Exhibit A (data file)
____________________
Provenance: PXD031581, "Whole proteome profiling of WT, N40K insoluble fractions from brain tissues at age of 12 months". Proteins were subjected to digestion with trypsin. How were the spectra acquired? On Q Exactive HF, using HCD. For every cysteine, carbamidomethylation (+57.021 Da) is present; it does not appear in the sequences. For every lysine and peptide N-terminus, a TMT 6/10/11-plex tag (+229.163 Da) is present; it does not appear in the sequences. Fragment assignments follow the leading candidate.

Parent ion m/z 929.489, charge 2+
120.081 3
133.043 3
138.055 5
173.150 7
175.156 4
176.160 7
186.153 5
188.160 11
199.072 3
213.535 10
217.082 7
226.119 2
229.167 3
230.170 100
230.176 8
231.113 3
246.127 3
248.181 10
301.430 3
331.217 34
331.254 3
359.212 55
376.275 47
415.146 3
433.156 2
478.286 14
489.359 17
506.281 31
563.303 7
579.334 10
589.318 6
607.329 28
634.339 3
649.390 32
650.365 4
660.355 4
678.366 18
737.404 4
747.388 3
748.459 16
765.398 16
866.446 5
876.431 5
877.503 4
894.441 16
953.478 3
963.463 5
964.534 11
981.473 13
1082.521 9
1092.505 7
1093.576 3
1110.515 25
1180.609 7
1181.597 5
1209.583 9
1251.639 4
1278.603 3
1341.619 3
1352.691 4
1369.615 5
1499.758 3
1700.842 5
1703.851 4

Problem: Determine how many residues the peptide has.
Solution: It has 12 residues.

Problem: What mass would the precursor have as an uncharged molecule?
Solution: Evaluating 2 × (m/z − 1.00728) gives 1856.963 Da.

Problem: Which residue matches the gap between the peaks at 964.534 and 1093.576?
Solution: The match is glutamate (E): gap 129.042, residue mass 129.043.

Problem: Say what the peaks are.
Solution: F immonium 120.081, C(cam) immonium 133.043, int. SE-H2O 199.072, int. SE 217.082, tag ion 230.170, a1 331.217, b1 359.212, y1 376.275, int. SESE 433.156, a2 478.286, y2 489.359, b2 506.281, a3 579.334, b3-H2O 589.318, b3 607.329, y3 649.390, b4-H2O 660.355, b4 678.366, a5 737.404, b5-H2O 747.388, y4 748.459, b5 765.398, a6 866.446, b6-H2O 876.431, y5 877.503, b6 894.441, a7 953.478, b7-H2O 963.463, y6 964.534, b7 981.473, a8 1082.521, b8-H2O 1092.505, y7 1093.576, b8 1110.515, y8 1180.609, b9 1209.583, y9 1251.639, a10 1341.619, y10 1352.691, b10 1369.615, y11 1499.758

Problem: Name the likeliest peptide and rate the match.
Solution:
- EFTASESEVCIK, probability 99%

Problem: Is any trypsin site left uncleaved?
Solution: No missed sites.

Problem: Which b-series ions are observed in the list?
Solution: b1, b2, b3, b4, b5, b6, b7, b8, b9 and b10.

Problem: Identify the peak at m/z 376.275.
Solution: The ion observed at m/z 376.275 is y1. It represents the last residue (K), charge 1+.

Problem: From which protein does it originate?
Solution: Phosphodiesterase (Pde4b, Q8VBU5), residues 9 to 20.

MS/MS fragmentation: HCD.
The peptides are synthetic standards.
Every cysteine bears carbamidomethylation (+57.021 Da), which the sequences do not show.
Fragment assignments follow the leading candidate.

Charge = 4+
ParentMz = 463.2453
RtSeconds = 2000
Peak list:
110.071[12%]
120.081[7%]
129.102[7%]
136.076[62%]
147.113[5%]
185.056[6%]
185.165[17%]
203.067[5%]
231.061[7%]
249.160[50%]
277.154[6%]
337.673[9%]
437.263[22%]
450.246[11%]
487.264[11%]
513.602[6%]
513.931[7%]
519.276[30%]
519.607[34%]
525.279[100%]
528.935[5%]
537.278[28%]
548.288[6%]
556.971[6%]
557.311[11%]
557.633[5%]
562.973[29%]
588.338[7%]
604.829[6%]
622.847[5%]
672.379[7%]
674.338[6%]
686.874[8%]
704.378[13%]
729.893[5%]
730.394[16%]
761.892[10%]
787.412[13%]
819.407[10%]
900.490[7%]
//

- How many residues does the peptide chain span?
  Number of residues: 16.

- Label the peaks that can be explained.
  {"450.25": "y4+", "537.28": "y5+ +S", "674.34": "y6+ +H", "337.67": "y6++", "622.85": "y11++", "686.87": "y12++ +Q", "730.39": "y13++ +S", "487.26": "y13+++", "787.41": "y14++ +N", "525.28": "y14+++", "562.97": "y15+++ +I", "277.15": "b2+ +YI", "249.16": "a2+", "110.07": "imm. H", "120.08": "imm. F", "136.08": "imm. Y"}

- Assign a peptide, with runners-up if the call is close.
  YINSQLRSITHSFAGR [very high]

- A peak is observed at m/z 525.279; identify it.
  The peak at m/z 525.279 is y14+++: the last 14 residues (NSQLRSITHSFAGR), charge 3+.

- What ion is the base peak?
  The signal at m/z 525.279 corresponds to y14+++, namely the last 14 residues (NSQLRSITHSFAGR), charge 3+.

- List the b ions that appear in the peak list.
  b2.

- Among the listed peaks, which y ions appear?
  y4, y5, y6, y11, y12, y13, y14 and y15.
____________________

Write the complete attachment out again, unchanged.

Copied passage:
Provenance: PXD031581, "Whole proteome profiling of WT, N40K insoluble fractions from brain tissues at age of 12 months". Proteins were subjected to digestion with trypsin. How were the spectra acquired? On Q Exactive HF, using HCD. For every cysteine, carbamidomethylation (+57.021 Da) is present; it does not appear in the sequences. For every lysine and peptide N-terminus, a TMT 6/10/11-plex tag (+229.163 Da) is present; it does not appear in the sequences. Fragment assignments follow the leading candidate.

Parent ion m/z 929.489, charge 2+
120.081 3
133.043 3
138.055 5
173.150 7
175.156 4
176.160 7
186.153 5
188.160 11
199.072 3
213.535 10
217.082 7
226.119 2
229.167 3
230.170 100
230.176 8
231.113 3
246.127 3
248.181 10
301.430 3
331.217 34
331.254 3
359.212 55
376.275 47
415.146 3
433.156 2
478.286 14
489.359 17
506.281 31
563.303 7
579.334 10
589.318 6
607.329 28
634.339 3
649.390 32
650.365 4
660.355 4
678.366 18
737.404 4
747.388 3
748.459 16
765.398 16
866.446 5
876.431 5
877.503 4
894.441 16
953.478 3
963.463 5
964.534 11
981.473 13
1082.521 9
1092.505 7
1093.576 3
1110.515 25
1180.609 7
1181.597 5
1209.583 9
1251.639 4
1278.603 3
1341.619 3
1352.691 4
1369.615 5
1499.758 3
1700.842 5
1703.851 4

Problem: Determine how many residues the peptide has.
Solution: It has 12 residues.

Problem: What mass would the precursor have as an uncharged molecule?
Solution: Evaluating 2 × (m/z − 1.00728) gives 1856.963 Da.

Problem: Which residue matches the gap between the peaks at 964.534 and 1093.576?
Solution: The match is glutamate (E): gap 129.042, residue mass 129.043.

Problem: Say what the peaks are.
Solution: F immonium 120.081, C(cam) immonium 133.043, int. SE-H2O 199.072, int. SE 217.082, tag ion 230.170, a1 331.217, b1 359.212, y1 376.275, int. SESE 433.156, a2 478.286, y2 489.359, b2 506.281, a3 579.334, b3-H2O 589.318, b3 607.329, y3 649.390, b4-H2O 660.355, b4 678.366, a5 737.404, b5-H2O 747.388, y4 748.459, b5 765.398, a6 866.446, b6-H2O 876.431, y5 877.503, b6 894.441, a7 953.478, b7-H2O 963.463, y6 964.534, b7 981.473, a8 1082.521, b8-H2O 1092.505, y7 1093.576, b8 1110.515, y8 1180.609, b9 1209.583, y9 1251.639, a10 1341.619, y10 1352.691, b10 1369.615, y11 1499.758

Problem: Name the likeliest peptide and rate the match.
Solution:
- EFTASESEVCIK, probability 99%

Problem: Is any trypsin site left uncleaved?
Solution: No missed sites.

Problem: Which b-series ions are observed in the list?
Solution: b1, b2, b3, b4, b5, b6, b7, b8, b9 and b10.

Problem: Identify the peak at m/z 376.275.
Solution: The ion observed at m/z 376.275 is y1. It represents the last residue (K), charge 1+.

Problem: From which protein does it originate?
Solution: Phosphodiesterase (Pde4b, Q8VBU5), residues 9 to 20.

MS/MS fragmentation: HCD.
The peptides are synthetic standards.
Every cysteine bears carbamidomethylation (+57.021 Da), which the sequences do not show.
Fragment assignments follow the leading candidate.

Charge = 4+
ParentMz = 463.2453
RtSeconds = 2000
Peak list:
110.071[12%]
120.081[7%]
129.102[7%]
136.076[62%]
147.113[5%]
185.056[6%]
185.165[17%]
203.067[5%]
231.061[7%]
249.160[50%]
277.154[6%]
337.673[9%]
437.263[22%]
450.246[11%]
487.264[11%]
513.602[6%]
513.931[7%]
519.276[30%]
519.607[34%]
525.279[100%]
528.935[5%]
537.278[28%]
548.288[6%]
556.971[6%]
557.311[11%]
557.633[5%]
562.973[29%]
588.338[7%]
604.829[6%]
622.847[5%]
672.379[7%]
674.338[6%]
686.874[8%]
704.378[13%]
729.893[5%]
730.394[16%]
761.892[10%]
787.412[13%]
819.407[10%]
900.490[7%]
//

- How many residues does the peptide chain span?
  Number of residues: 16.

- Label the peaks that can be explained.
  {"450.25": "y4+", "537.28": "y5+ +S", "674.34": "y6+ +H", "337.67": "y6++", "622.85": "y11++", "686.87": "y12++ +Q", "730.39": "y13++ +S", "487.26": "y13+++", "787.41": "y14++ +N", "525.28": "y14+++", "562.97": "y15+++ +I", "277.15": "b2+ +YI", "249.16": "a2+", "110.07": "imm. H", "120.08": "imm. F", "136.08": "imm. Y"}

- Assign a peptide, with runners-up if the call is close.
  YINSQLRSITHSFAGR [very high]

- A peak is observed at m/z 525.279; identify it.
  The peak at m/z 525.279 is y14+++: the last 14 residues (NSQLRSITHSFAGR), charge 3+.

- What ion is the base peak?
  The signal at m/z 525.279 corresponds to y14+++, namely the last 14 residues (NSQLRSITHSFAGR), charge 3+.

- List the b ions that appear in the peak list.
  b2.

- Among the listed peaks, which y ions appear?
  y4, y5, y6, y11, y12, y13, y14 and y15.